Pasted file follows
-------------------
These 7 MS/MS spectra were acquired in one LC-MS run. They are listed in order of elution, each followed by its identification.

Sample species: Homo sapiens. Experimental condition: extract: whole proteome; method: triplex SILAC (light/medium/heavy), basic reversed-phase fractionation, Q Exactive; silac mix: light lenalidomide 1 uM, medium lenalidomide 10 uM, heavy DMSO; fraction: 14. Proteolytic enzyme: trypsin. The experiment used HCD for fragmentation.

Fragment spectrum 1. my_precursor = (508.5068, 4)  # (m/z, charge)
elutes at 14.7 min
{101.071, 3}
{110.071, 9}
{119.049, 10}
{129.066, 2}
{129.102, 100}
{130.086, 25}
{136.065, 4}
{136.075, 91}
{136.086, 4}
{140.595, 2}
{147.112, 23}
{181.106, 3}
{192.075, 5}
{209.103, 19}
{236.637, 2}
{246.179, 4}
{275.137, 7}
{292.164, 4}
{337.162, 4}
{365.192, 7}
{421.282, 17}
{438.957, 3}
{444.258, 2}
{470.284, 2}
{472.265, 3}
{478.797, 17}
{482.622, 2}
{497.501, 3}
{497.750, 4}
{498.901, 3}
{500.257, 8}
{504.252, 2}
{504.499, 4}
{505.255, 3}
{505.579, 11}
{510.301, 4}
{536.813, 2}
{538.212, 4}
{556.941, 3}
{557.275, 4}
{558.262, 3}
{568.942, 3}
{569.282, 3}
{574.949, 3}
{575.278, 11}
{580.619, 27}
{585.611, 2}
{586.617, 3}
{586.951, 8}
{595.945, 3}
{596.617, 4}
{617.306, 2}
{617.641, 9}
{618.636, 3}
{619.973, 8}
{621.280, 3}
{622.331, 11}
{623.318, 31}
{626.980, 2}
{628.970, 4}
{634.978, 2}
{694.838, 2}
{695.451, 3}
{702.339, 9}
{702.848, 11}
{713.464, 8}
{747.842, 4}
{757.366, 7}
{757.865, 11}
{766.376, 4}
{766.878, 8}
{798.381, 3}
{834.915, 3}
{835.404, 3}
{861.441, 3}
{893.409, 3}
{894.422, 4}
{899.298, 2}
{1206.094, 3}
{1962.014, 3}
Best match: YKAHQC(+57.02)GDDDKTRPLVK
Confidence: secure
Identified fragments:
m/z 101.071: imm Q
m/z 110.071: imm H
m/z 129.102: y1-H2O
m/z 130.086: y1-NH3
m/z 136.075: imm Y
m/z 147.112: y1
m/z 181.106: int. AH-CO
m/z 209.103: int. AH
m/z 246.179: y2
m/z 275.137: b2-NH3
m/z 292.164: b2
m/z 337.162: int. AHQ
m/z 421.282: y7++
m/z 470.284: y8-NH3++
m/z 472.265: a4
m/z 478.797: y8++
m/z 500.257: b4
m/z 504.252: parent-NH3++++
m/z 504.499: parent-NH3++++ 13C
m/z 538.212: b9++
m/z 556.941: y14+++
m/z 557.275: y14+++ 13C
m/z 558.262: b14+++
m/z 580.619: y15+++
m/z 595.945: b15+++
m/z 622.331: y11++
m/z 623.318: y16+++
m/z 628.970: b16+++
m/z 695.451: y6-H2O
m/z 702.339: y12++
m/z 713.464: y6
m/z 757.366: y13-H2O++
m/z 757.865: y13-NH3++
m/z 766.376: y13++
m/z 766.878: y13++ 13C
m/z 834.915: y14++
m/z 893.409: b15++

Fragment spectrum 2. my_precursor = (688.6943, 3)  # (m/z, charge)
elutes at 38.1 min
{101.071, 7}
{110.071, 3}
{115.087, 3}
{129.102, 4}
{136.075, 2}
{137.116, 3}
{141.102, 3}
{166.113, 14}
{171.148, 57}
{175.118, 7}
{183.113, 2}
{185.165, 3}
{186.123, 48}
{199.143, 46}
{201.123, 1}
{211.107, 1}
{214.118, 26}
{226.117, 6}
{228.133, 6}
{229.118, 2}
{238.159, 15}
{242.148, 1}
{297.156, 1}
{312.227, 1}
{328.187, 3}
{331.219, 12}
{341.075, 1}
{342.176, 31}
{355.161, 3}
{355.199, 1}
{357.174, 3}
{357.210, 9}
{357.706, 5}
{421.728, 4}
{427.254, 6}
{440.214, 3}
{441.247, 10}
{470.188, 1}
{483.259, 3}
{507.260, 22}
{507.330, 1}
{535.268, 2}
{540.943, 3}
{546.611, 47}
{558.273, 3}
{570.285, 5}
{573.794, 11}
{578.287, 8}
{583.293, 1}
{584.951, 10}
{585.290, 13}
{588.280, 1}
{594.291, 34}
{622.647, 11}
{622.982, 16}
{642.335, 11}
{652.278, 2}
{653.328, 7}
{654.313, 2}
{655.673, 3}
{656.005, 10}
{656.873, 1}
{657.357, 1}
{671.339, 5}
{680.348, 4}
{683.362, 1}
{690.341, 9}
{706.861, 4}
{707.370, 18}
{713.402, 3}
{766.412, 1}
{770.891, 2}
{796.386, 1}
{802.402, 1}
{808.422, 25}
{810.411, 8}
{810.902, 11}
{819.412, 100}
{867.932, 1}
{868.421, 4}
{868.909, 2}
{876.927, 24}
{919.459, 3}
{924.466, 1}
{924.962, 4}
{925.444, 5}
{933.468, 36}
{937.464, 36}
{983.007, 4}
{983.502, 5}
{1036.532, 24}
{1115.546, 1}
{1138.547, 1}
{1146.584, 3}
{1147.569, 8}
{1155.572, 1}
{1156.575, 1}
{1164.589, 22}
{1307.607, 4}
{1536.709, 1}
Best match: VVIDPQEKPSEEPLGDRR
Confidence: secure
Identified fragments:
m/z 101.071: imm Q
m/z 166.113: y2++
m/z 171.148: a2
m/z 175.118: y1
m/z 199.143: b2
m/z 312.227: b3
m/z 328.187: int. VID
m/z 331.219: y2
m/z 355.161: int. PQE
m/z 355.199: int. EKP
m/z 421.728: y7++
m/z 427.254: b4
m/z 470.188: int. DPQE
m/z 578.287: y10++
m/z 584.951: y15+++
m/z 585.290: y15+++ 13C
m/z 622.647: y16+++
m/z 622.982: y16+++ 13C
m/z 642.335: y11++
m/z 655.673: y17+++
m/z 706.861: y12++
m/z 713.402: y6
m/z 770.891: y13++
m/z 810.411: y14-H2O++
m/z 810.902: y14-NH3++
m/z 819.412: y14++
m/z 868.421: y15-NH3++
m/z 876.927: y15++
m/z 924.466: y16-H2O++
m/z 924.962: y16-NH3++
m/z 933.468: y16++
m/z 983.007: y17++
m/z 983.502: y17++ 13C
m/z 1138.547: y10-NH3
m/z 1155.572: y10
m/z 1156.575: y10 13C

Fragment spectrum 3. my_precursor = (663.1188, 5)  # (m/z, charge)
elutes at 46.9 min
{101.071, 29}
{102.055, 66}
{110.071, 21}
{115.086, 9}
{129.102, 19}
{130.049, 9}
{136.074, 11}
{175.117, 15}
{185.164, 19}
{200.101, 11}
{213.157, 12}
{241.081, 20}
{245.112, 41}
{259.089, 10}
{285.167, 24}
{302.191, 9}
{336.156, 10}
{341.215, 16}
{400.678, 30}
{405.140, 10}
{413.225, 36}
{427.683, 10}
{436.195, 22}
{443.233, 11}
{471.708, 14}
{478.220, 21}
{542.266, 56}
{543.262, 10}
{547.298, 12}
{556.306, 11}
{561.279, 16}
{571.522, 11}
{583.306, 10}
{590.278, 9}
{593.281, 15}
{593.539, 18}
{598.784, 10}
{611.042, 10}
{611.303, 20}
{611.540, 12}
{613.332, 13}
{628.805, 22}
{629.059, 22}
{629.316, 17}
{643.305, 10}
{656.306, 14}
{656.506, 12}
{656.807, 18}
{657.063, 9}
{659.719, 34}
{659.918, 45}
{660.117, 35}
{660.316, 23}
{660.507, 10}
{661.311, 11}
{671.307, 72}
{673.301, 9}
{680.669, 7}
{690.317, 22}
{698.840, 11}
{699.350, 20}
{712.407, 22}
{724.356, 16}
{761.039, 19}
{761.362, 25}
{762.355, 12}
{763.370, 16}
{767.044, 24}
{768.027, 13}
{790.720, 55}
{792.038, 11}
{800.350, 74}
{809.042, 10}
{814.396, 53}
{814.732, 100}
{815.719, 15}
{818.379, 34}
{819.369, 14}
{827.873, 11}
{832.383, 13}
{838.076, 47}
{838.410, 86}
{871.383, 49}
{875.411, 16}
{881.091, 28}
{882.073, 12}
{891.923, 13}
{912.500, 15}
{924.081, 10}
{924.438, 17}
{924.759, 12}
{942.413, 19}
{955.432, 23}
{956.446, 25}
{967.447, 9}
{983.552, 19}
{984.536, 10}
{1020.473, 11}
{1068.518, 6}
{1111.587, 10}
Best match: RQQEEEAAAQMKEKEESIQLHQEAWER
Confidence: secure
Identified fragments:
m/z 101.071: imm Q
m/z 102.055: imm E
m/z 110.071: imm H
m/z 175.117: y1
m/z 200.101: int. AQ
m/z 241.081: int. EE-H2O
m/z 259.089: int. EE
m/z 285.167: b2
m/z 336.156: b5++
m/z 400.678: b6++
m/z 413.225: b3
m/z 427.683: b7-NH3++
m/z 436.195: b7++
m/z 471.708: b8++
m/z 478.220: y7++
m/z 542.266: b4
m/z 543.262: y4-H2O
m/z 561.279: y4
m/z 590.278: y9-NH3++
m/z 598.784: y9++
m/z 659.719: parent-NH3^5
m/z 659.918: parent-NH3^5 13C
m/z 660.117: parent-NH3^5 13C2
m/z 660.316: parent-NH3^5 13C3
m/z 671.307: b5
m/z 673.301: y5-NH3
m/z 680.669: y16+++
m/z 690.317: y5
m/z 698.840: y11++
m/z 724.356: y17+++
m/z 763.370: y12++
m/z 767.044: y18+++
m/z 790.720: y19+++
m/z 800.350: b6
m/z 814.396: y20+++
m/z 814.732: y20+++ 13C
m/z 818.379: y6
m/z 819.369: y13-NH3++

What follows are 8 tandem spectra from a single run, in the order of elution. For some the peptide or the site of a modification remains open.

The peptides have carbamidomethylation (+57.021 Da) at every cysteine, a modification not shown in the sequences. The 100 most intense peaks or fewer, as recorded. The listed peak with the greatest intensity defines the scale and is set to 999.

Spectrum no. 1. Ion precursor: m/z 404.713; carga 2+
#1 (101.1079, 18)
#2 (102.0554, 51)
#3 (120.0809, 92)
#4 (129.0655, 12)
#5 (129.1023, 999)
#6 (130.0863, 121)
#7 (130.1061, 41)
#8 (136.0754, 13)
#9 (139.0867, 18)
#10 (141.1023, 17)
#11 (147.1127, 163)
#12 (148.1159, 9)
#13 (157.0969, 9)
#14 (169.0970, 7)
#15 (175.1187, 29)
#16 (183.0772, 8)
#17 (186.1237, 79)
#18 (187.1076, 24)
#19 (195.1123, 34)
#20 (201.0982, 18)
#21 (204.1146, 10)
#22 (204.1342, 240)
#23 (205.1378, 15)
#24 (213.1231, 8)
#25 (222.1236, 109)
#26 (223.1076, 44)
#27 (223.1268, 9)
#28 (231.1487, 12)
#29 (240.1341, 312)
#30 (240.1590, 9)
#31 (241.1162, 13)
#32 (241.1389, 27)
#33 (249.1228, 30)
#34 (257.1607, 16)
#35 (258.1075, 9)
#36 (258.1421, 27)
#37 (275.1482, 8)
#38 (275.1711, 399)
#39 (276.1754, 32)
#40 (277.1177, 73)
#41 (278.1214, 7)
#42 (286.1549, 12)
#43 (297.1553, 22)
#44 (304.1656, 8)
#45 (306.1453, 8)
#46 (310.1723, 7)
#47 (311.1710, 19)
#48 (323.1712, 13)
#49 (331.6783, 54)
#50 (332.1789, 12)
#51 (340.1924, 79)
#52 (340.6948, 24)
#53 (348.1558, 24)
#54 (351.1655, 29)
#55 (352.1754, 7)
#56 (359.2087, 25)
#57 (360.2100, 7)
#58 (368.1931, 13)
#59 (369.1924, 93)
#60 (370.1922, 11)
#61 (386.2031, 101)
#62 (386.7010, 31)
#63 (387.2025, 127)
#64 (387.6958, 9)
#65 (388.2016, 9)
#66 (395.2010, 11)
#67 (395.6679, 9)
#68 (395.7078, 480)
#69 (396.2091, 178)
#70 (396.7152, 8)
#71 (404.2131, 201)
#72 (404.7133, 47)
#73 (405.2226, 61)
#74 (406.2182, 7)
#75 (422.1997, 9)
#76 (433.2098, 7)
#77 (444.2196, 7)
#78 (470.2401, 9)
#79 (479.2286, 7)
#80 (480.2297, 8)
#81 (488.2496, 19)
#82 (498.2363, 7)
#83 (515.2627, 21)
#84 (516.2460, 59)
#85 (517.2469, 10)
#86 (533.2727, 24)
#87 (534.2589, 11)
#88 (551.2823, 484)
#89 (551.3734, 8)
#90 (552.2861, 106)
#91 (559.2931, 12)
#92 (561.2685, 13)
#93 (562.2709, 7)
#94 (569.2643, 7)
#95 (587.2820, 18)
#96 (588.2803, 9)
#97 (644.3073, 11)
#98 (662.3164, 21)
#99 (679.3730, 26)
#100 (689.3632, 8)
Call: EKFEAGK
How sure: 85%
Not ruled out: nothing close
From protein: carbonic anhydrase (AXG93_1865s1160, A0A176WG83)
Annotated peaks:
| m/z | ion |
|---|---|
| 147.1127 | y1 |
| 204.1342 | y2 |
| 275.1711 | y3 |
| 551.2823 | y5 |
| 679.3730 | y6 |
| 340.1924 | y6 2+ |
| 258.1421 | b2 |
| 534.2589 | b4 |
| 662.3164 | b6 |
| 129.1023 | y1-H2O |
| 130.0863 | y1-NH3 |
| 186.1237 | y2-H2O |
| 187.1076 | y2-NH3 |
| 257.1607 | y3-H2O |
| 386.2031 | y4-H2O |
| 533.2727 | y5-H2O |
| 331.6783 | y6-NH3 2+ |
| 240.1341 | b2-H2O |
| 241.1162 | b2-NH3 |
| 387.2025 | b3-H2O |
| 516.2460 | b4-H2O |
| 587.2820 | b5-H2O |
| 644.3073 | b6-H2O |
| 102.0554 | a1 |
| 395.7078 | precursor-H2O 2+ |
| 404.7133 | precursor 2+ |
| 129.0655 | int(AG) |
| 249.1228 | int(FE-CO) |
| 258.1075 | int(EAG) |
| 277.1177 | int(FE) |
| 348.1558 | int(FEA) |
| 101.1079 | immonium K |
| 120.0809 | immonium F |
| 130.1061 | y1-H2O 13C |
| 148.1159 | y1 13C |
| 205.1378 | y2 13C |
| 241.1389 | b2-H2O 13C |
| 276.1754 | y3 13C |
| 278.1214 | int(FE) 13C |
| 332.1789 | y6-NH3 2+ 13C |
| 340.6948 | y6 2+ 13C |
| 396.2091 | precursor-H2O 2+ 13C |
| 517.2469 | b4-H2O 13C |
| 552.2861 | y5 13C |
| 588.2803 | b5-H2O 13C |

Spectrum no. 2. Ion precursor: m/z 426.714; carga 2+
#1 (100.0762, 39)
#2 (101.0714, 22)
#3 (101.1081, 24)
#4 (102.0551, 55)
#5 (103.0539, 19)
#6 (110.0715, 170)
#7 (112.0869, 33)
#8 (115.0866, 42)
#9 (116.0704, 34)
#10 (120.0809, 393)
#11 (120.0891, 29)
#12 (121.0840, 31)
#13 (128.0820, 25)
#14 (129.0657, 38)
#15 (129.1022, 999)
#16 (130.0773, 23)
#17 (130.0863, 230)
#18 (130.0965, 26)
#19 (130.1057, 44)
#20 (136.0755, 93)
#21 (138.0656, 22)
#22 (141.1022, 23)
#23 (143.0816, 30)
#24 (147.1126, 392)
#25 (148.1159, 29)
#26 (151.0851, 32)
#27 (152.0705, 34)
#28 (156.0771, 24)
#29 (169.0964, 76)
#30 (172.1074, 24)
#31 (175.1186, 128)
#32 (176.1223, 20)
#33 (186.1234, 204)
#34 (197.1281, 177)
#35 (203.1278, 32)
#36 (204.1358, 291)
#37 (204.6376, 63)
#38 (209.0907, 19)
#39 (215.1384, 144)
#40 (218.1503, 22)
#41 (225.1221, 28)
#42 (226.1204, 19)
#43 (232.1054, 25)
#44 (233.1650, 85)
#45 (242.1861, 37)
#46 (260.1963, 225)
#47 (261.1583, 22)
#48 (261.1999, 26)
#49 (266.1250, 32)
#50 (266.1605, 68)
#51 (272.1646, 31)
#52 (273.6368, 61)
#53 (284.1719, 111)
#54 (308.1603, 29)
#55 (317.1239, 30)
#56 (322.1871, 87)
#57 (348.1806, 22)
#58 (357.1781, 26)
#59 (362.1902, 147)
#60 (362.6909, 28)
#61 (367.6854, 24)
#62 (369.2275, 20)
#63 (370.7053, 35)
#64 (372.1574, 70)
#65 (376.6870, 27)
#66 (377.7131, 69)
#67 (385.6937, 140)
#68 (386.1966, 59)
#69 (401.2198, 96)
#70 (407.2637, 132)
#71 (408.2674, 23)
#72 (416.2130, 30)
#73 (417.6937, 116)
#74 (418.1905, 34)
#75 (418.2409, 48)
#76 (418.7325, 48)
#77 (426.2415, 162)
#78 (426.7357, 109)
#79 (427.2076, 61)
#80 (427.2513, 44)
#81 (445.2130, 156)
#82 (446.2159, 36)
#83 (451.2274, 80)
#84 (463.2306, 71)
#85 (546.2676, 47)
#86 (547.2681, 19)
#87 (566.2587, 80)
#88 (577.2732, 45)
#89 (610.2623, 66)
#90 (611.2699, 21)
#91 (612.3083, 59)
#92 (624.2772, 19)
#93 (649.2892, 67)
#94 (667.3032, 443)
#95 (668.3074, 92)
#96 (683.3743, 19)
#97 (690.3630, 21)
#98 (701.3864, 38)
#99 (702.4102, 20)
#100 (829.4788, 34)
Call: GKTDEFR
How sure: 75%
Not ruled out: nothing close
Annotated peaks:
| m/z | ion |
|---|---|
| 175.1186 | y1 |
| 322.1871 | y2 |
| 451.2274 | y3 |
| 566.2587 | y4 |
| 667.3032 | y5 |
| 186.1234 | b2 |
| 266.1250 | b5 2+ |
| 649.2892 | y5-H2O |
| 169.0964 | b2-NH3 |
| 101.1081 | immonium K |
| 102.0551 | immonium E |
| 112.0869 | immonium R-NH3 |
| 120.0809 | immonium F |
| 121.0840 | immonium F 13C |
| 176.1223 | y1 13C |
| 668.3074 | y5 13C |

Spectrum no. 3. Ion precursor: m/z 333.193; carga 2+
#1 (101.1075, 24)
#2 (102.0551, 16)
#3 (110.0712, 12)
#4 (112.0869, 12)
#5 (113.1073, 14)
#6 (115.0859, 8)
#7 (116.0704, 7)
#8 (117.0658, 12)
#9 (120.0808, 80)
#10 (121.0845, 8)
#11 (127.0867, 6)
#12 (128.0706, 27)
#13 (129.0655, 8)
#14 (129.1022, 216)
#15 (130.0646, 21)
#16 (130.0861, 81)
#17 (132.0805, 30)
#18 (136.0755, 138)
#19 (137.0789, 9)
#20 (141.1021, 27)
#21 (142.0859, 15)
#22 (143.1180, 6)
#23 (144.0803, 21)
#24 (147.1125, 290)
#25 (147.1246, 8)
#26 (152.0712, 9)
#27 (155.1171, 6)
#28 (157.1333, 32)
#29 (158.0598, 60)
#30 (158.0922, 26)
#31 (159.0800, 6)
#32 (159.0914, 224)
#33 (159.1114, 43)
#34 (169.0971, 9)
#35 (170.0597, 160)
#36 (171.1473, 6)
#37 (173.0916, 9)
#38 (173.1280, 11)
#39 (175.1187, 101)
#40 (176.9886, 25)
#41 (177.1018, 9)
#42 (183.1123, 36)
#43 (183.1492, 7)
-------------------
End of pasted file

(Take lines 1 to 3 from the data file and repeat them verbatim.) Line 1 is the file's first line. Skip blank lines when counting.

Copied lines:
These 7 MS/MS spectra were acquired in one LC-MS run. They are listed in order of elution, each followed by its identification.

Sample species: Homo sapiens. Experimental condition: extract: whole proteome; method: triplex SILAC (light/medium/heavy), basic reversed-phase fractionation, Q Exactive; silac mix: light lenalidomide 1 uM, medium lenalidomide 10 uM, heavy DMSO; fraction: 14. Proteolytic enzyme: trypsin. The experiment used HCD for fragmentation.

Fragment spectrum 1. my_precursor = (508.5068, 4)  # (m/z, charge)